Here is an interesting case study on the confusing nature of government information in the digital age.
The publication, The Presidents of the United States of America has been published in eighteen editions from 1964 through 2009 by the White House Historical Association “with the cooperation of the National Geographic Society.”
First question: Is this a government publication? At least one edition (the 8th, 1981) was “distributed” by GPO (Item No. 1089. SuDocs No. Y 3.H 62/4:2 P 92). (My old copy of “Andriot” shows the White House Historical Association [1961- ] under Y3.H62/4.)
The White House web site has pages from the current publication online, but quick searches of CGP and the GPO bookstore do not show it as currently available in print as a depository item or for sale or distribution by GPO.
Copyright © 1964, 1969, 1970, 1973, 1974, 1975, 1978, 1981, 1982, 1985, 1987, 1989, 1994, 1995, 1999, 2001, 2006, 2009 by the White House Historical Association. All Rights Reserved
All presidential portraits contained in this book belong to the White House collection. Requests for reprint permissions should be addressed to Rights and Reproductions Manager, White House Historical Association, 740 Jackson Place, NW, Washington, D.C. 20006.
This raises more questions. Is the book really copyrighted? Is the website? (The White House copyright notice says “Pursuant to federal law, government-produced materials appearing on this site are not copyright protected. The United States Government may receive and hold copyrights transferred to it by assignment, bequest, or otherwise.”) What happens if someone harvests this website? (Is harvested material subject to a takedown notice?)
But wait! There’s more! All of this was prompted by an article about how the books is bad history.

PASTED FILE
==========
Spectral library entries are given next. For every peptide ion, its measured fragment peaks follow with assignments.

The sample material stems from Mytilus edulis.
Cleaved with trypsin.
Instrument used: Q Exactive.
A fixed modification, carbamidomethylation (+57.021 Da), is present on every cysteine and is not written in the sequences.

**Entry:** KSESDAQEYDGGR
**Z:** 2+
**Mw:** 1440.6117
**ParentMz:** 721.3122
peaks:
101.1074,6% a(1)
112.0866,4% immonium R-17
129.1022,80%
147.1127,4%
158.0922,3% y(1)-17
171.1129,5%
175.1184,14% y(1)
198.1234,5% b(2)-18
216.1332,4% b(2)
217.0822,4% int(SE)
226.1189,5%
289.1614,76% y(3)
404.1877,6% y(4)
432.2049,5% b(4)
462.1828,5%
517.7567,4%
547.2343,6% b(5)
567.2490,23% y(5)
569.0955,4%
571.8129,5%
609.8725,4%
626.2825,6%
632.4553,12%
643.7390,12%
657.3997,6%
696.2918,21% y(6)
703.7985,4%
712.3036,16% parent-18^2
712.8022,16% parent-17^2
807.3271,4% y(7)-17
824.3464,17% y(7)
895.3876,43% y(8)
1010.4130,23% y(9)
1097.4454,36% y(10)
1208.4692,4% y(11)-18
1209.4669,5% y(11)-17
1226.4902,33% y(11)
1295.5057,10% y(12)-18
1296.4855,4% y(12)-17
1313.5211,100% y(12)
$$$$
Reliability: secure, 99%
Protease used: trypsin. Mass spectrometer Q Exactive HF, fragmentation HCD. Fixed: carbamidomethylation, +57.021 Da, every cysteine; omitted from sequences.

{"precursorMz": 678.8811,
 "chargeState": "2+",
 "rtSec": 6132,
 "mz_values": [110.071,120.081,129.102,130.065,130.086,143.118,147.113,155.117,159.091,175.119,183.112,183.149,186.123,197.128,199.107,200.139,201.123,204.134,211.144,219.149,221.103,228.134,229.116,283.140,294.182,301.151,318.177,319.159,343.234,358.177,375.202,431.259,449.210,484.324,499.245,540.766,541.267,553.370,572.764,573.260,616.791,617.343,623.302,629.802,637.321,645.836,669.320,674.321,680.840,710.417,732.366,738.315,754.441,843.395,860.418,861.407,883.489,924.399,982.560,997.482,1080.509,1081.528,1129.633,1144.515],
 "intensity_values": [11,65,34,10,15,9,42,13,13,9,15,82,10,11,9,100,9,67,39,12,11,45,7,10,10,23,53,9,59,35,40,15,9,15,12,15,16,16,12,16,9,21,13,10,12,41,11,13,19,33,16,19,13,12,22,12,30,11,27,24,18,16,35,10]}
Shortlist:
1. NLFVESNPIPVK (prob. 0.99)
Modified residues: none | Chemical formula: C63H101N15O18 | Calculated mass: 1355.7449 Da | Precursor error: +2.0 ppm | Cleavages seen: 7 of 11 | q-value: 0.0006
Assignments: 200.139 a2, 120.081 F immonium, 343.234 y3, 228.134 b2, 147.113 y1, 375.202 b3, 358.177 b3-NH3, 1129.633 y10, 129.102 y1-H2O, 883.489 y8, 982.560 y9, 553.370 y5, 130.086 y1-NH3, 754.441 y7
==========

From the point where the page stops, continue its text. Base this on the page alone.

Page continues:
- Historians question White House presidential bios, By HILLEL ITALIE, AP (Apr 5, 2011).
“…the White House biographies offer an unusual history lesson. Some are examples of blatant boosterism and outdated scholarship. Others are oddly selective or politically incorrect.”
I often hear people complain about the accuracy of government information and sometimes those complaints segue into an argument that such information shouldn’t be made available at all. Government agencies often take down “out of date” information because it is no longer accurate — and that leaves us with a big problem of how to preserve such information when the only copy was the one on the government web server. But I think it is important for libraries to preserve what a government says about itself, how it summarizes raw data, how it presents policy arguments, and so forth. This is the historical record. We cannot evaluate the record unless we have a record to evaluate.
Giving context to government information is very important, however. That is something that libraries can do by providing metadata describing the source of the information, but also by providing other (non-government) information that puts the government information in a wider context. That is something libraries can do (but government agencies cannot) by building collections that contain both government and non-government information.
But how can libraries do that when we are faced with inconsistent signals about copyright and the status of information produced by the government? How can we do that when we are forced to “harvest” information from the web rather than receive official deposits of government information? And, if libraries don’t do this, who will preserve the historical record of our government?